-Soren Kierkegaard

What is the self?

“A human being is spirit. But what is spirit? Spirit is the self. But what is the self? The self is a relation that relates itself to itself or is the relation’s relating itself to itself in the relation; the self is not the relation but is the relation’s relating itself to itself. A human being is a synthesis of the infinite and the finite, of the temporal and the eternal, of freedom and necessity, in short, a synthesis. A synthesis is a relation between two. Considered in this way a human being is still not a self…. In the relation between two, the relation is the third as a negative unity, and the two relate to the relation and in the relation to the relation; thus under the qualification of the psychical the relation between the psychical and the physical is a relation. If, however, the relation relates itself to itself, this relation is the positive third, and this is the self.” 
― Søren KierkegaardThe Sickness Unto Death

Interpreting Genesis, Let there be light; יְהִי אוֹר

A few months ago I began reading Metaphysics and the God of Israel by Neil B. MacDonald. It is a challenging read, but one that is worth investing time in. In these days, where many want to first interpret natural science and than apply it to the text of Genesis 1:1-11, I think the most important thing is to properly interpret the text itself, without reading anything into it in terms of natural science. Not that the text can’t be read in this way, but science is not the only form of knowledge by in which we can know truth.

Some terms to understand what is being said;

  1. locutionary act, the performance of an utterance: the actual utterance and its ostensible meaning, comprising phonetic, phatic and rhetic acts corresponding to the verbal, syntactic and semantic aspects of any meaningful utterance.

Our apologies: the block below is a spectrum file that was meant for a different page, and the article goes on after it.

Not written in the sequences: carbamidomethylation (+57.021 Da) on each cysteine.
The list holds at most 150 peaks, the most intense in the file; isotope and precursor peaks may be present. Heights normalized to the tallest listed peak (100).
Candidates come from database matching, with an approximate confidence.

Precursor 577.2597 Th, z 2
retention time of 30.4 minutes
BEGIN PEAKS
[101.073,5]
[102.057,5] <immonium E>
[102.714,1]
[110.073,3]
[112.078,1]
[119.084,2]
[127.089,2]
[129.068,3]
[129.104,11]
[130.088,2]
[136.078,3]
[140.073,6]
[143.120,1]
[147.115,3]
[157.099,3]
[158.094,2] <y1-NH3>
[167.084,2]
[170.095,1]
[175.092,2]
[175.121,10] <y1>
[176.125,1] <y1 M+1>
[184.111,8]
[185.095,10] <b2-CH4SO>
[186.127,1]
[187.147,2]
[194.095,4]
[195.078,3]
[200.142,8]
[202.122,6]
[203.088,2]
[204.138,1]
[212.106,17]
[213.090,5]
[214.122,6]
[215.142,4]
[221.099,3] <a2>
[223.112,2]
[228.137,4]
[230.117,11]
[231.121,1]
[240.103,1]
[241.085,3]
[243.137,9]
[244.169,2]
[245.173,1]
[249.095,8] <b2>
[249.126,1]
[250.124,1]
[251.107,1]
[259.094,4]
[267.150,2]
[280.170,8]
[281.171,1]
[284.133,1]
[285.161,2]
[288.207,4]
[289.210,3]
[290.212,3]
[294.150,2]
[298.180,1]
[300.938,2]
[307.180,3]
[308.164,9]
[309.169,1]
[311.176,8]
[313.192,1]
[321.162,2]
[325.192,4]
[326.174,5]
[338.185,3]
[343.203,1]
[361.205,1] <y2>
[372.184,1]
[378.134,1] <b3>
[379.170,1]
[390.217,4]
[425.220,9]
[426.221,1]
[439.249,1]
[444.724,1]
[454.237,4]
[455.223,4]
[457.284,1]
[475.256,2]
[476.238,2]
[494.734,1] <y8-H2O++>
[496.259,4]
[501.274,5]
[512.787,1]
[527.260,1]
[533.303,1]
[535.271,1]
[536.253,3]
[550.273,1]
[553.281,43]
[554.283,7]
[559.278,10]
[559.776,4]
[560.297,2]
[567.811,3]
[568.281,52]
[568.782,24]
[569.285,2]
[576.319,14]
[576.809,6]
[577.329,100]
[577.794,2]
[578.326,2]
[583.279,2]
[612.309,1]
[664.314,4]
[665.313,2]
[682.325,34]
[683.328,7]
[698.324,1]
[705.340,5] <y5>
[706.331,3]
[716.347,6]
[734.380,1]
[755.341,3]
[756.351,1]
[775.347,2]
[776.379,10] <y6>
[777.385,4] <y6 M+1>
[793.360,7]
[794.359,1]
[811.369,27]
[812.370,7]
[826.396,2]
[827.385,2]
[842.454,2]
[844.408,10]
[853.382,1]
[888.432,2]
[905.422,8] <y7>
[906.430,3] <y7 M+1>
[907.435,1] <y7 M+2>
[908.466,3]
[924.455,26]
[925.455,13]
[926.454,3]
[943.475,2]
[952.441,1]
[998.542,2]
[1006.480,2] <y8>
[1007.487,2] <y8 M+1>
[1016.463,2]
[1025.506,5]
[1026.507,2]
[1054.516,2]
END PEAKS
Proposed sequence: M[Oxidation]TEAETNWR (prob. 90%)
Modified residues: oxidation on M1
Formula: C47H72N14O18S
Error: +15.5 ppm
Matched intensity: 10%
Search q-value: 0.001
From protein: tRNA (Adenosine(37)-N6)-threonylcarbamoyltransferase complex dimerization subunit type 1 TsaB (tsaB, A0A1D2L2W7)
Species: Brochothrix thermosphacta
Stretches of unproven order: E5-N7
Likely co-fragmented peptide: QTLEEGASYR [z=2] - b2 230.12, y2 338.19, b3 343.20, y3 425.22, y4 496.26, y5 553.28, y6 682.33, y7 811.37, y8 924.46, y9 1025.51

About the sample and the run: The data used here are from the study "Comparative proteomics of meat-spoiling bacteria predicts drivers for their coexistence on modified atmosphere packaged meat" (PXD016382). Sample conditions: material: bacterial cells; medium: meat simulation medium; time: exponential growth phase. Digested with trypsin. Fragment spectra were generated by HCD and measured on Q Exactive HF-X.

2. an illocutionary act: the pragmatic ‘illocutionary force’ of the utterance, thus its intended significance as a socially valid verbal action.

The first chapter “The First Two Days of Creation: Time and Space” where he heavily relies on Claus Westermann’s exegesis on Genesis 1:3 in his commentary Genesis 1-11: A Continental Commentary which I recommend highly. In it, he applies the speech act theory to the saying “Let there be light.” Westermann contends that at this point God isn’t really creating anything; he is creating the possibility of something (1). More is to be said on theories of time, A-B theories, how God relates to time and how time existed before God created the universe we now experience. What God was creating was the possibility of something other than Himself. He was creating temporal successiveness. He concludes it by summing up this way;

“From Claus Westermann’s exegesis we learned that in saying, “Let there be light”, God was creating temporal successiveness. Putting the speech-act theory and Westermann together, we can see that there are two different actions at work here. One is the locutionary action corresponding to the God saying “Let there be light”. The other is the illocutionary action- which is other than the locutionary action- corresponding to God creating the possibility of time…”(2)

(1) Metaphysics and the God of Israel, pg. 9,  MacDonald, B Neil, Baker Academic 2006

(2) Metaphysics and the God of Israel, pg. 18,  MacDonald, B Neil, Baker Academic 2006